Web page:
Bookworm alert! Take a tour of SEX-ED + bookshelves

Because SEX-ED + would never have existed without the artistic, activist and scientific publications of others, let’s put the spotlight on people who give us food for thoughts. Cliquez ici pour voir la liste des titres en Français.

Hot, Wet and Shaking, by Kaleigh Trace, Invisible Publishing. The author – disabled, queer, sex-educator – chronicles her journey from ignorance to bliss as she shamelessly discusses her sexual exploits, bodily negotiations and attempts at adulthood, sparing none of the details and assuming you are not polite company.


The Ultimate Guide to Kink, Tristan Taormino, Cleis Press. The Ultimate Guide to Kink is the first major guide to BDSM in a generation—a bold and sexy collection of essays that run the gamut from expert how-to tutorials to provocative essays that delve into complex questions about desire, power, and pleasure. The book brings together diverse voices from the kink community in an unprecedented way: each chapter is written by a different sexuality/BDSM educator. Divided into two sections, the first section features thorough, thoughtful pieces—on everything from flogging to bondage—packed with techniques and beautifully illustrated with original images from artist Katie Diamond. The second section is dedicated to role-playing fantasies and personal manifestos. From age play to masochism, these chapters cover some of the edgiest, most taboo and controversial elements of kink in depth. It will educate, inspire, and challenge both newcomers to the world of kink and experienced BDSM players. Also available in audio book.


The Good Vibration Guide To Sex, by Cathy Winks and Anne Semans, Illustrations Phoebe Gloeckner, Cleis Press. This book is billed as “the most complete sex manual ever written”. One reader named Ken Poirier left this comment on Good Reads: This book should be read by anyone who has ever in their life considered having sex.  SEX-ED + is in total agreement with this statement.


Fruit of Knowledge, Liv Störmqvist, Virago, International Publisher of Books By Women. From Adam and Eve to pussy hats, people have punished, praised, pathologised and politicized vulvae, vaginas, clitorises, and menstruation. In the international bestseller Fruit of Knowledge, celebrated Swedish cartoonist Liv Stroemquist traces how different cultures and traditions have shaped women’s health and beyond. Her biting, informed commentary and ponytailed avatar guides the reader from the darkest chapters of history (a clitoridectomy performed on a five-year-old American child as late as 1948) to the lightest (vulvae used as architectural details as a symbol of protection). Like Alison Bechdel and Jacky Fleming, she uses the comics medium to reveal uncomfortable truths about how far we haven’t come.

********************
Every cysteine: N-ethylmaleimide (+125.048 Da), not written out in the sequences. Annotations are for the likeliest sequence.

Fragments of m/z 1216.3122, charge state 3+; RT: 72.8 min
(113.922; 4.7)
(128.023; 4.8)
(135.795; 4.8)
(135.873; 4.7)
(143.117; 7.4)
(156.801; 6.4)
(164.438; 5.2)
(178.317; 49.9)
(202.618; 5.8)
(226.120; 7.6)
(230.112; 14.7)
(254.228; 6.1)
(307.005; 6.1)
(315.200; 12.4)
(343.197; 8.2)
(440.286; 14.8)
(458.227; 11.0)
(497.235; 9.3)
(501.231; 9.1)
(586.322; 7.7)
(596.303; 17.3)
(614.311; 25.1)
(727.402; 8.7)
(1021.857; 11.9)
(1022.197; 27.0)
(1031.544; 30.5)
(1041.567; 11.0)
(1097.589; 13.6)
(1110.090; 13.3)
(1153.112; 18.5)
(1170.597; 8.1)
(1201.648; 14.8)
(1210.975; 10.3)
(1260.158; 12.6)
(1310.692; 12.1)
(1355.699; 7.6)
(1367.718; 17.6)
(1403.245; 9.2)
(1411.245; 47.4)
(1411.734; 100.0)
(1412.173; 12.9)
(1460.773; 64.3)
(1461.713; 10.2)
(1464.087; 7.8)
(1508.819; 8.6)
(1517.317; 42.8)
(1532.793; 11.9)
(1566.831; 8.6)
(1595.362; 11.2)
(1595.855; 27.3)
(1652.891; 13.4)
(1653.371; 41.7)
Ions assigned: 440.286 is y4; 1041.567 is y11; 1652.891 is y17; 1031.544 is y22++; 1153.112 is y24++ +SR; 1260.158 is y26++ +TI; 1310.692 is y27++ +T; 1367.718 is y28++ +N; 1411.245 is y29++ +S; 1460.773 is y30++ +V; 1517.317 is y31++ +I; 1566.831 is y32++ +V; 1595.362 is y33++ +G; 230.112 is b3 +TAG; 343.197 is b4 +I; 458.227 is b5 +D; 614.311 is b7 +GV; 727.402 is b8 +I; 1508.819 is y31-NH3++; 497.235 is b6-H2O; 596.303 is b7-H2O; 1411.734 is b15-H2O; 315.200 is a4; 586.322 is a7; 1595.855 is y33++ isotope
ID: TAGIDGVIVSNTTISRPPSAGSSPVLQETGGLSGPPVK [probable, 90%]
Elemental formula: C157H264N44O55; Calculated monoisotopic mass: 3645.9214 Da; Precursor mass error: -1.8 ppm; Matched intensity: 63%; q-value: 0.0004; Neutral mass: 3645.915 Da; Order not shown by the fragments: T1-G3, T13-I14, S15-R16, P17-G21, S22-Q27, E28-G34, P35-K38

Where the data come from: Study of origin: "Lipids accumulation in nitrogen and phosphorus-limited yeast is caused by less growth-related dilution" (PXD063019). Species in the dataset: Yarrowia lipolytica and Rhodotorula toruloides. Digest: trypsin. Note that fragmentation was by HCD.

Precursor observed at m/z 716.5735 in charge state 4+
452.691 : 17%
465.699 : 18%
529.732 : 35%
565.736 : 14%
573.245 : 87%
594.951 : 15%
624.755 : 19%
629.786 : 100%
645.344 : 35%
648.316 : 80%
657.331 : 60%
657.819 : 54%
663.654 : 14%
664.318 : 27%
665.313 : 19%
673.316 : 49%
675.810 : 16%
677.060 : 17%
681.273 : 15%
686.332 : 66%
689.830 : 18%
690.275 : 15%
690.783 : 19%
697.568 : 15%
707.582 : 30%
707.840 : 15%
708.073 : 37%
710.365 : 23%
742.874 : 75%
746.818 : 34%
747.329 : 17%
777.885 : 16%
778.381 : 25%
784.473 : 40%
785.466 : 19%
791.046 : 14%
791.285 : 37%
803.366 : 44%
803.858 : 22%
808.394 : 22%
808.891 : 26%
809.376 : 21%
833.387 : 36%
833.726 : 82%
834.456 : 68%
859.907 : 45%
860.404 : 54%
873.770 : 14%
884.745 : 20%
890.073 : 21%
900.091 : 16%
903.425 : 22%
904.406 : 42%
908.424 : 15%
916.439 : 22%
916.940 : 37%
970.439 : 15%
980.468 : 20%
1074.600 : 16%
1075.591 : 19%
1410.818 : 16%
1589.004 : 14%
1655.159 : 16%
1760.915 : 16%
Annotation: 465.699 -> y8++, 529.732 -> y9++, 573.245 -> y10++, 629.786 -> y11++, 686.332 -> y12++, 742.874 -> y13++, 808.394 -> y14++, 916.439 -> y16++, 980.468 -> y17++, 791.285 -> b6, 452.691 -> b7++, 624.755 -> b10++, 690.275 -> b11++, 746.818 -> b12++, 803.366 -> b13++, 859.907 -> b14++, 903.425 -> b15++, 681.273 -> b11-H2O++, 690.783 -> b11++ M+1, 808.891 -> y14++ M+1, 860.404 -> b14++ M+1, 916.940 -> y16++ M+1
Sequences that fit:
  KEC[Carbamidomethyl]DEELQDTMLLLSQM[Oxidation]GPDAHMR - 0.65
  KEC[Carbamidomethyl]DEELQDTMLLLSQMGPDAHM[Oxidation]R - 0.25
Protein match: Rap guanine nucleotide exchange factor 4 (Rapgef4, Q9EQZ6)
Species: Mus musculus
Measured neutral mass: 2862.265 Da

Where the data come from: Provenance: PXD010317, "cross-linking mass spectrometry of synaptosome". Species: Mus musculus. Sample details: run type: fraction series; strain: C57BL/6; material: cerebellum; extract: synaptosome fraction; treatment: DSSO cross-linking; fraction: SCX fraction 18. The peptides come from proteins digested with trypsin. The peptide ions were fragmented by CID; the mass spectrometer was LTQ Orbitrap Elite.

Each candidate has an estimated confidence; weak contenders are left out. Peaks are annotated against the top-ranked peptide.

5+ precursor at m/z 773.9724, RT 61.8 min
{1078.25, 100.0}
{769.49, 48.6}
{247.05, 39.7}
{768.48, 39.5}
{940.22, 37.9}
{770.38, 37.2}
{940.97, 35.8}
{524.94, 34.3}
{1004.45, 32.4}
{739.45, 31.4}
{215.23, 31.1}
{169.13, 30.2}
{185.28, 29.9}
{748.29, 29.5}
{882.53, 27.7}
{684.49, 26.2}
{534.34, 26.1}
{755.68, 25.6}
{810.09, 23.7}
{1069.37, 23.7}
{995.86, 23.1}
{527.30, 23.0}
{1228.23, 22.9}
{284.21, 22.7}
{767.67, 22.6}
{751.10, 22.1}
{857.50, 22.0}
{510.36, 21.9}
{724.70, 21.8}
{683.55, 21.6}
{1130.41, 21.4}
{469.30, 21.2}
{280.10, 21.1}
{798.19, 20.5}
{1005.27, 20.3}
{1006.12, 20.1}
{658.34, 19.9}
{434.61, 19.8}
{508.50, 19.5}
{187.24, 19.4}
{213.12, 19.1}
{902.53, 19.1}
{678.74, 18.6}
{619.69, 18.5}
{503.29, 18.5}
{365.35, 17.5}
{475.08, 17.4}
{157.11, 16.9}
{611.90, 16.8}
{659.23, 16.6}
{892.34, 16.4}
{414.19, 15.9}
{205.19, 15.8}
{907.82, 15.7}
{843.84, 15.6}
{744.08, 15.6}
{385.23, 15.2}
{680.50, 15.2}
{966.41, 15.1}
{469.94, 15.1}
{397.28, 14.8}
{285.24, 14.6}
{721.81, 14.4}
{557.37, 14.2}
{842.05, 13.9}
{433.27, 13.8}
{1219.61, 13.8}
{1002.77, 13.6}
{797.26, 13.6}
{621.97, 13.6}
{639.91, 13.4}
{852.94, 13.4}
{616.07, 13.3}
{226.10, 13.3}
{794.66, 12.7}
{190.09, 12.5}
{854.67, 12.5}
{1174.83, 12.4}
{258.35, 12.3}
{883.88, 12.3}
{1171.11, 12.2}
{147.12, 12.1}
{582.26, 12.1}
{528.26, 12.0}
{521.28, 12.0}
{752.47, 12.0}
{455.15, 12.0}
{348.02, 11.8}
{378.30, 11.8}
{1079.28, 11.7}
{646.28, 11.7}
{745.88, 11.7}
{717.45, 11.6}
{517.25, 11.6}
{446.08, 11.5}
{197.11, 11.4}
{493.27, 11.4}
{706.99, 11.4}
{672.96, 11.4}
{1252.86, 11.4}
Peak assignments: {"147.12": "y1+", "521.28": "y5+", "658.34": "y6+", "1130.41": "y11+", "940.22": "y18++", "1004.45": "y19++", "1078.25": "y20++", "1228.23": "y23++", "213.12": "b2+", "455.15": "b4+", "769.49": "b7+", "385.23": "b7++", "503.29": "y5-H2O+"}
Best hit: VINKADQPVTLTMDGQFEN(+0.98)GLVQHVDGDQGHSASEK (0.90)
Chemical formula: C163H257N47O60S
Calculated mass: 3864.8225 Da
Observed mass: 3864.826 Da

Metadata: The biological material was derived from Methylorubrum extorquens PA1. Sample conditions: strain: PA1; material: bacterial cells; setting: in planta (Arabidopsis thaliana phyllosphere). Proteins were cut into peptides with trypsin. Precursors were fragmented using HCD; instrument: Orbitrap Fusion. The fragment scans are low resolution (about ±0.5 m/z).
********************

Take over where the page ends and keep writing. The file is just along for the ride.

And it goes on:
Girl Sex 101, Allison Moon and kd diamond, Lunatik Ink. Girl Sex 101 is a sex-ed book like no other, offering helpful info for ladies and lady-lovers of all genders and identities, playful and informative illustrations on each page, and over 100 distinct voices, plus a hot narrative that shows you how to put the info to good use! Learn how to navigate the twists and turns of female sexuality, with special guidance from sixteen guest sex educators including Nina Hartley, Sex Nerd Sandra, Jiz Lee, Tristan Taormino, Julia Serano, Reid Mihalko and more!



A celebration of Vulva diversity, book by the vulva gallery, This is us Books. All vulvas are unique just like our hands, noses and eyes are. Through there’s often just one kind of vulva shape presented in popular media. Wether it’s in magazines, mainstream porn or even biology books, the “beauty ideal” that is often been presented to us is pink, small and mostly hairless. And of course this could be you. However, in many cases it won’t be.  Having a vulva that looks different to this beauty ideal leaves many of us feeling weird, ugly or ashamed. This books aims to open up conversations about a topic that is still surrounded by taboo and shame. By showing diversity, educating ourselves on anatomy and sexual health and openly talking about our experiences and our insecurities, we can change the way we look at our bodies- and the bodies of others. Oh, and did you notice that the ribbon bookmarks represent the diverse skin tones? A very thoughtful and caring touch, like everything in this book.